Researchers have discovered that resistance to incredible amount of toxicity makes a bacterium produce solid 24 karat gold.
Cupriavidus metallidurans bacterium, which can withstand high levels of toxicity, was studied by the researchers from Michigan State University.
"Microbial alchemy is what we're doing - transforming gold from something that has no value into a solid, precious metal that's valuable," said Kazem Kashefi, assistant professor of microbiology and molecular genetics.
The researchers used the bacteria in their art exhibit called "The Great Work of the Metal Lover," that combines biotechnology and art to turn liquid gold (thought to be one of the more toxic chemicals in nature) into 24-karat-gold. The exhibit has gold plated hardware, bacteria and a bioreactor. The exhibit also has a series of images from an electron microscope, according to a news release from the Michigan State University.
The researchers exposed the bacteria to high levels of gold chloride. Within a week, the bacteria were able to transform the liquid into bits of gold.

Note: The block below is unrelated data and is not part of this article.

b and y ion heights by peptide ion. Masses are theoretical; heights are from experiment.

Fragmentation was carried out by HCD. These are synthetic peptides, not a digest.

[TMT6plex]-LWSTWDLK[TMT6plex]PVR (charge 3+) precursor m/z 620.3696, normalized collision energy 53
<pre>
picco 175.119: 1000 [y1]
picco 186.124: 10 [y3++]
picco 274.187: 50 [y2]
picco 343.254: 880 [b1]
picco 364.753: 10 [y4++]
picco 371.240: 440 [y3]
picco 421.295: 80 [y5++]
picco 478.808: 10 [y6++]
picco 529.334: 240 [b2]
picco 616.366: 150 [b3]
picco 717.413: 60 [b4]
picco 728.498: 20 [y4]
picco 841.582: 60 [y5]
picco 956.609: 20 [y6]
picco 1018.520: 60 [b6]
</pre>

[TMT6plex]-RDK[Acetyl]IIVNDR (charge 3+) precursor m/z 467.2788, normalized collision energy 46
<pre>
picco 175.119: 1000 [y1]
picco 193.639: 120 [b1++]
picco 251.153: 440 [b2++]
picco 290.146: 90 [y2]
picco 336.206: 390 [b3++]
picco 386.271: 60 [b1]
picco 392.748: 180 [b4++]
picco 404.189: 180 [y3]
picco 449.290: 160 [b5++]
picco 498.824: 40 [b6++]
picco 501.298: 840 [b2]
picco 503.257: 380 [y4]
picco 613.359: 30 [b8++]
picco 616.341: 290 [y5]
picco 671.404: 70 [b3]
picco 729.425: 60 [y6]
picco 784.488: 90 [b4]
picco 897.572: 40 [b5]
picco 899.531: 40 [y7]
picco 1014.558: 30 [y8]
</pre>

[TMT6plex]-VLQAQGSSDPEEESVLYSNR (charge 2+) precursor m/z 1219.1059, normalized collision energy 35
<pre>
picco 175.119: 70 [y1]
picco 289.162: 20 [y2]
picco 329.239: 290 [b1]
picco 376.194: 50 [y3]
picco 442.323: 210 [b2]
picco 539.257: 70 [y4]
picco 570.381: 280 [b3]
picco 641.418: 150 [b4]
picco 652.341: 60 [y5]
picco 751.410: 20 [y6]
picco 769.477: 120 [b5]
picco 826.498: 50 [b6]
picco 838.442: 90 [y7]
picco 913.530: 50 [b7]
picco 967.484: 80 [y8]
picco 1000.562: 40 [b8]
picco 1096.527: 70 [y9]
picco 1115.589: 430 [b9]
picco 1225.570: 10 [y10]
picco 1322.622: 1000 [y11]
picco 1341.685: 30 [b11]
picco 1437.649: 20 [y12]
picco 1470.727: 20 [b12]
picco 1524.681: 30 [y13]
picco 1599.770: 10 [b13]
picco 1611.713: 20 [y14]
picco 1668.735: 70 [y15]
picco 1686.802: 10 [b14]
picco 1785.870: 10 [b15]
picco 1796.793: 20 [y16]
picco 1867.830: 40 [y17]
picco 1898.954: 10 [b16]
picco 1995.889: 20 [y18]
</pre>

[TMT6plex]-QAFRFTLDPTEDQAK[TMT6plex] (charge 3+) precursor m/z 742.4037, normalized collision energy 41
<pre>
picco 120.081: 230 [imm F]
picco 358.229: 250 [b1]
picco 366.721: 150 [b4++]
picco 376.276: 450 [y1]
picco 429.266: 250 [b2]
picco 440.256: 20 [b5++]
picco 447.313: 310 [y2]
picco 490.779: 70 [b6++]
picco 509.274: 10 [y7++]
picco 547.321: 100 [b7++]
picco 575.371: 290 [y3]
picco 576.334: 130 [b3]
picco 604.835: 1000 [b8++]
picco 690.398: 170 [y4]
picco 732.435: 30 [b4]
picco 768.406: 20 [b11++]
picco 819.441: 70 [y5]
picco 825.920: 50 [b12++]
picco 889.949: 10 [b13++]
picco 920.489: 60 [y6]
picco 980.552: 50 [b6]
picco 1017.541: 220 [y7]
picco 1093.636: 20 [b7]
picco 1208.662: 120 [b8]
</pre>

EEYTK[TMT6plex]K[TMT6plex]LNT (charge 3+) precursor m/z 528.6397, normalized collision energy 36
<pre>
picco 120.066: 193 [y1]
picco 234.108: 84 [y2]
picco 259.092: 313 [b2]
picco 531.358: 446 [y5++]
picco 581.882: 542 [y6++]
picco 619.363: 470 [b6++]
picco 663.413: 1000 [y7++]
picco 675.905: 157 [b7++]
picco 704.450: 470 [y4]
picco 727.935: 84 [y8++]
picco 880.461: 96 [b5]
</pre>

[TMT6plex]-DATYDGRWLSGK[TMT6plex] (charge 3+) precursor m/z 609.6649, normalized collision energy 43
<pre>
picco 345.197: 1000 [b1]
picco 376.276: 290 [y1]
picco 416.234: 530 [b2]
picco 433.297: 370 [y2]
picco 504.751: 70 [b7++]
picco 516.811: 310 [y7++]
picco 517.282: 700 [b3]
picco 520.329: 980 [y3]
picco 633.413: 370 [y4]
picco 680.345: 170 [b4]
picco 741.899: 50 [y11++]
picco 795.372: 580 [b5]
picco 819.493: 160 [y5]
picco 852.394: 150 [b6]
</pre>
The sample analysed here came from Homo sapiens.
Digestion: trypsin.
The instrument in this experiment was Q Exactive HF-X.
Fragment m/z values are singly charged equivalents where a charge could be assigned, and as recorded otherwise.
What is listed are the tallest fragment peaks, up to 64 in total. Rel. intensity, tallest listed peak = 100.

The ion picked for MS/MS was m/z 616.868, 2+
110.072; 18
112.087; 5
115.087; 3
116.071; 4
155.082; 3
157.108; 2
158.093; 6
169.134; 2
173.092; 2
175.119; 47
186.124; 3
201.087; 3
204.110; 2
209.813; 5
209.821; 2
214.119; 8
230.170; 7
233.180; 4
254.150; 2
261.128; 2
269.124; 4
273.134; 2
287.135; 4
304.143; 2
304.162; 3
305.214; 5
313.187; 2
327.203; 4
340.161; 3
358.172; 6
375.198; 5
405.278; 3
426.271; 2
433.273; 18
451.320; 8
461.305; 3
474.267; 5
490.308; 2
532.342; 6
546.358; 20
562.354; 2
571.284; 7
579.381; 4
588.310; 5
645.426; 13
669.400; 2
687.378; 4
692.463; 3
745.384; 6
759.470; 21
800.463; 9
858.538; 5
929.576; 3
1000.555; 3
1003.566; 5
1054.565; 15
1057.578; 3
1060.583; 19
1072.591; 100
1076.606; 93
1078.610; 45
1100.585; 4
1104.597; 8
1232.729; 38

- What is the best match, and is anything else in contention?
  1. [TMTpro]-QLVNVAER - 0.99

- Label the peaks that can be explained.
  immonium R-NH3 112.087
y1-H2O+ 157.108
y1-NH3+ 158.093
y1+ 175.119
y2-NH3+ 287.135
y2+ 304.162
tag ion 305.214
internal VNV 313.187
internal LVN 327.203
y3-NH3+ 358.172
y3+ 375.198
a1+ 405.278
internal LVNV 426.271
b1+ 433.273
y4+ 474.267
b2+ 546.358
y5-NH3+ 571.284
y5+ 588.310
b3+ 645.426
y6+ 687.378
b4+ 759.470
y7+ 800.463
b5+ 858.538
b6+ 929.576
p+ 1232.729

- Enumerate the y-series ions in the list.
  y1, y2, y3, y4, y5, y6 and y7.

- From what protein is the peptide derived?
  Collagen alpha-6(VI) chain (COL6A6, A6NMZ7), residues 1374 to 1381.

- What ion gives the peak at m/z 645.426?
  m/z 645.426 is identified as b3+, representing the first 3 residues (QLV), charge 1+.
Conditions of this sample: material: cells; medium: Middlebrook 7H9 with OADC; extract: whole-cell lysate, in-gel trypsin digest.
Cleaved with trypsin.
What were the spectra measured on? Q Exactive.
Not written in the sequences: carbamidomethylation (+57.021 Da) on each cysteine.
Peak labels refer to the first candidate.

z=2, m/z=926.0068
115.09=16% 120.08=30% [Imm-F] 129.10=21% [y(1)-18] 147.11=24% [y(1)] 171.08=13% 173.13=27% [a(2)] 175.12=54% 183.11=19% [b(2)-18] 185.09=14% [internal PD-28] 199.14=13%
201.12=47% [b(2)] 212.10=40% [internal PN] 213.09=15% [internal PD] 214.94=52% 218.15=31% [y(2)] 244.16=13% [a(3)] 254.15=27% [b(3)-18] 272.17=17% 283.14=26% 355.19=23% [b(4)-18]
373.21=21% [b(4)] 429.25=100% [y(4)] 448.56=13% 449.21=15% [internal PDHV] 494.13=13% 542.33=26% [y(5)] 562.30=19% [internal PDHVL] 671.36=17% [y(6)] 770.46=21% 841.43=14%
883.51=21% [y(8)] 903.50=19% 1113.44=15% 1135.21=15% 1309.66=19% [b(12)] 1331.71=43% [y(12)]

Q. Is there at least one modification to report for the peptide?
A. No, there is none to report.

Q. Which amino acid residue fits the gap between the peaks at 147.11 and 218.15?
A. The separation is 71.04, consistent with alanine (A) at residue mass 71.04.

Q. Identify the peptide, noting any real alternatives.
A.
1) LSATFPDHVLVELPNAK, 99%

"This is neo-alchemy. Every part, every detail of the project is a cross between modern microbiology and alchemy. Science tries to explain the phenomenological world. As an artist, I'm trying to create a phenomenon. Art has the ability to push scientific inquiry," said Adam Brown, associate professor of electronic art and intermedia.
However, the production of gold using the bacteria wouldn't be possible as the cost of such production would be too high, the researchers said.
"Art has the ability to probe and question the impact of science in the world, and 'The Great Work of the Metal Lover' speaks directly to the scientific preoccupation while trying to shape and bend biology to our will within the postbiological age," Brown said.
Cupriavidus metallidurans has been studied to understand the effect of heavy metals like mercury, cadmium, lead, chromium on the ecology since the bacterium is highly resistant to these metals.
One 2009 study published in the Proceedings of National Academy of Sciences says that the "bacteria actively contribute to the formation of Au (gold) grains in surface environments." The study outlines the mechanism by which the bacteria can produce gold from a toxic chemical.